The U.S. Postal Service will raise its prices faster, slow some of its mail delivery and close some of its facilities as part of a business plan embattled Postmaster General Louis DeJoy said on Tuesday will allow his agency to break even in 10 years.
The plan was widely anticipated and quickly earned both plaudits and criticisms from stakeholders, though its details contained few surprises after DeJoy spent months teasing them out. The proposal to increase prices has drawn the ire of the Postal Service’s largest customers, while the shift toward slower mail delivery windows has angered lawmakers and other postal observers.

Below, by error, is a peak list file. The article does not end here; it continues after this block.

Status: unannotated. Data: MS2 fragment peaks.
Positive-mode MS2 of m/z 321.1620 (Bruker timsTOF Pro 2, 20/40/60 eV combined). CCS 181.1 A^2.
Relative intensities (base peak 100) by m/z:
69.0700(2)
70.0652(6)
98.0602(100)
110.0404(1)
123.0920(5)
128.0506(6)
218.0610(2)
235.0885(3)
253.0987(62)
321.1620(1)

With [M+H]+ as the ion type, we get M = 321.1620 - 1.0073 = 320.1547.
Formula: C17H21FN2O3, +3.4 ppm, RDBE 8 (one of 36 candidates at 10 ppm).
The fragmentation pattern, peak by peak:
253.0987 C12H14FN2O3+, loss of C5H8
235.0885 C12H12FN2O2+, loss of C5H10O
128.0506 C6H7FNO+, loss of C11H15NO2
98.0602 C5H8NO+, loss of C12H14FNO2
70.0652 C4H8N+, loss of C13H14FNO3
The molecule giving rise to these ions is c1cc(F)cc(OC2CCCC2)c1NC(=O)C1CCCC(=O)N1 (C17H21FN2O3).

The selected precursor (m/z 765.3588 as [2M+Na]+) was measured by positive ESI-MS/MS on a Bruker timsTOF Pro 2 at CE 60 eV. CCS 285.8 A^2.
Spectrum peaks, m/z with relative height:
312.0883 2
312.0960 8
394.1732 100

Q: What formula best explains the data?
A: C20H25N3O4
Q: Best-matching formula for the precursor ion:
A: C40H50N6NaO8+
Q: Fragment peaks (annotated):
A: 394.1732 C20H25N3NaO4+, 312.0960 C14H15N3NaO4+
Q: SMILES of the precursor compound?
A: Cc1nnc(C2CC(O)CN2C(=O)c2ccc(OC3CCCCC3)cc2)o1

While DeJoy called his solutions “a bold plan and a break from the past,” neither of those two major proposals is particularly novel. DeJoy’s predecessor, Megan Brennan, sought full autonomy in setting USPS rates, something the agency’s regulator rejected, though it did recently allow for larger-than-inflation increases. Brennan’s predecessor, Patrick Donahoe, oversaw the consolidation of hundreds of mail processing plants to allow for slower mail delivery.